Your mind is your own and will be as long as you defend it. Like holding your place in line, you need to be aware of those who are trying to sneak in. Much like the owner of a house who has teenage children, you must be aware of people that you trust having a party at your expense. No one will care for this space as much as you. So mark your territory! Be aware of who is allowed in and who needs to be kept out. This is your real estate, don’t put it up for auction.
Yesterday man was strong, intelligent and lauded. He could have run for days, lifted 100 pounds or more over his head and knew better than most of his contemporaries. The unfortunate thing is that he has lost all of his powers. In the present day, Yesterday Man is just a shadow, a myth that gets brought up from time to time. All that he left behind was Today Man.
Today man looks a lot like Yesterday Man but not as swift and sure. He has to grind out the problems of the day in order to build on Yesterday Man’s legacy. The choices he makes are difficult and he cannot even be sure if they’re right. If only Yesterday Man were here!
Today will quickly become your yesterday and that process never stops. Although your today was built on the foundation of your yesterdays, today is the only day that you have. Make it great, be that superhero that you’ll want to talk about in 10 years.
In my freshman college dorm, I was known as “Soccer Pete”. The reason for the name was pretty obvious. There was another guy named Pete who lived in Pocomoke Hall and it cut down on the confusion. Since I was on the soccer team and mildly obsessed with the sport, it stuck. The nickname spread to the point that when I would meet new people, I sometimes heard “Oh you’re ‘Soccer Pete'”. This all happened organically and through no influence of mine. However I knew the importance of standing out from one of my soccer coaches earlier that summer.
My coach, Tom Zingale, had a successful soccer career and was trying out for the United States Olympic team. On the first day of tryouts, each player was given a white uniform and a red uniform. Tom knew the competition was going to be tough on the field, so he did something to make himself stand out on the field. He did his laundry right away! This was a stroke of genius! The reason that it was brilliant was that he washed his red uniform and white uniform together. His red uniform’s colors ran and turned the white one pink. So when Tom stepped out on the field, he looked like walking cotton candy. The other trialists gave him plenty of inventive nicknames but at the end of the tryout he had the last laugh. He made the team and in a conversation with the coach it became obvious to all that his strategy had worked.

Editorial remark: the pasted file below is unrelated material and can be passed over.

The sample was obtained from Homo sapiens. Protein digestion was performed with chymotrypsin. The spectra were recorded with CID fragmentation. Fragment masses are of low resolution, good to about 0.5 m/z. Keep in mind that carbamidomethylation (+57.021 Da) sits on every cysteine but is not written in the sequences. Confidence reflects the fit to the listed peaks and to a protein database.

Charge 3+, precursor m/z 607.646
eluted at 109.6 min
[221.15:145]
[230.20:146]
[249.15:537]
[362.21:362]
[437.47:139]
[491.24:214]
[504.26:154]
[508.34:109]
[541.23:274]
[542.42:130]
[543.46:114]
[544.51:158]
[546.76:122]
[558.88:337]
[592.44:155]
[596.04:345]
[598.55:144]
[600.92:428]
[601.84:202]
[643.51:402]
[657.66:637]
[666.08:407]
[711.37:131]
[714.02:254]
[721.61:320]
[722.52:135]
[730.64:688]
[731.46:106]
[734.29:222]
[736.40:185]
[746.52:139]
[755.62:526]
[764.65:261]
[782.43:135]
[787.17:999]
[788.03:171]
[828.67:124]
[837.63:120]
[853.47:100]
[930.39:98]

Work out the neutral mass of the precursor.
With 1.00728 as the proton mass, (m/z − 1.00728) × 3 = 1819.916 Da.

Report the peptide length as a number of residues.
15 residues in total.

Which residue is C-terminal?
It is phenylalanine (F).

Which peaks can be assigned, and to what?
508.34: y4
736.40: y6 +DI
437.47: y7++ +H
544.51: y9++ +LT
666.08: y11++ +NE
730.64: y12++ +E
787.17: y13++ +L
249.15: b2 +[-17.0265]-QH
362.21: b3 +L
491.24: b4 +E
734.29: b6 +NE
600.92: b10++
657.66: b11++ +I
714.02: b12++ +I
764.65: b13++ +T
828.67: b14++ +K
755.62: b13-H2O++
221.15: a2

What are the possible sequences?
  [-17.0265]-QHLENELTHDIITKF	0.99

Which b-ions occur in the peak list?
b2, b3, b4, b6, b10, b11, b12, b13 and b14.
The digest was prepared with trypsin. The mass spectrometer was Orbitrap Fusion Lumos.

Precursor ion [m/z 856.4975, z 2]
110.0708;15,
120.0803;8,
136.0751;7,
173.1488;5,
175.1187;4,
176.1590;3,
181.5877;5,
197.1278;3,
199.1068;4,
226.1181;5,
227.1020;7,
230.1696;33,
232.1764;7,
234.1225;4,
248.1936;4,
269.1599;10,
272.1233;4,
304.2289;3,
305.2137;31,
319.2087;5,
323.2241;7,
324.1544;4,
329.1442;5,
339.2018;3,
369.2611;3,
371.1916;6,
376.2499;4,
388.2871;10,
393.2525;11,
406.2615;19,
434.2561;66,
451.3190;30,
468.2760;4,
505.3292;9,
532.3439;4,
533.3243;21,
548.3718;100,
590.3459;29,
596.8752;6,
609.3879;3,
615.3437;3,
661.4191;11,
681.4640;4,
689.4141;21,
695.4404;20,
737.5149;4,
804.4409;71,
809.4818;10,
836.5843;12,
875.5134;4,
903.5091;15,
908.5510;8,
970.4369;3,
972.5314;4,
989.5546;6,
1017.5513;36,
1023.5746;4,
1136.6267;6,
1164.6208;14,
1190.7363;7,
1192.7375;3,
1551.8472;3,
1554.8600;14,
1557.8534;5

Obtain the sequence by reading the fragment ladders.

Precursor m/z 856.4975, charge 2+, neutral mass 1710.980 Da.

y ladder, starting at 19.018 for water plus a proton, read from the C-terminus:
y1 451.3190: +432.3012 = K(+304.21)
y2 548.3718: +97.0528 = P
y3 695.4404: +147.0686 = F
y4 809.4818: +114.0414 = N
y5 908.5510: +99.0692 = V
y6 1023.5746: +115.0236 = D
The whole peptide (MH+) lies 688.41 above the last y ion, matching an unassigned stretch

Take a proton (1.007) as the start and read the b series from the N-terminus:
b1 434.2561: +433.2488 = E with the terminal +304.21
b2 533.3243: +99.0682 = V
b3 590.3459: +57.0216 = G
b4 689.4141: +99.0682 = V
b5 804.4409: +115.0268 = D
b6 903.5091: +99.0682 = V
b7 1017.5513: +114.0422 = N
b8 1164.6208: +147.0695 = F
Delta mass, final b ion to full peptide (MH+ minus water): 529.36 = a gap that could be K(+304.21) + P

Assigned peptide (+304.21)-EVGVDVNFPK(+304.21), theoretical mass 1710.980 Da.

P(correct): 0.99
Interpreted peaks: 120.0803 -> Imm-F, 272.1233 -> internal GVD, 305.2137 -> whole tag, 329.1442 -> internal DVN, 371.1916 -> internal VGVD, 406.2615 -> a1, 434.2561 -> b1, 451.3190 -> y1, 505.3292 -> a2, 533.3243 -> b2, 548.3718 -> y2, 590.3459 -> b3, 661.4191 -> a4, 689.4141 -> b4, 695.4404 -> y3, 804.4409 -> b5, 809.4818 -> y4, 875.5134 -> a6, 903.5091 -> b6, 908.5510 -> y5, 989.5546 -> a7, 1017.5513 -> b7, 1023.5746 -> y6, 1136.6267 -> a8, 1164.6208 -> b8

Coach: “We’ll need to find someone to help you with your laundry.”
Tom: “I know how to do laundry.”
Coach: “Yeah right! Then why is your uniform pink?
Tom: “What’s my name?”
In that silence it became evident that Tom had made himself standout. Now obviously if he had no soccer skill, then his plan would have failed. However with the right combination of skill and individuality, he was able to get exactly what he was after.
So my suggestion to you is to be a definite article! Be THE one that people think about when they think of your thing. This should be a combination of skill and individuality. Make yourself the undeniable choice for one reason or another. DO NOT JUST DRESS UP IN PINK unless that’s you’re thing. You can stand out by being the definitive best in your field. Being the only one who is using technology to solve problems in your industry may be your way to standout. Own it completely and be comfortable with the choice to be you. This may include having to say “I’m not for you.” Punk rock is my favorite type of music. When given the choice, it is THE one that I pick most often. However it’s not for everyone and embracing that fact is better than being a watered-down version of everyone else. So go out today, in your work, in your relationship and in your life and be THE YOU that you want to be. The world won’t know that they were looking for that you until you’ve shown up!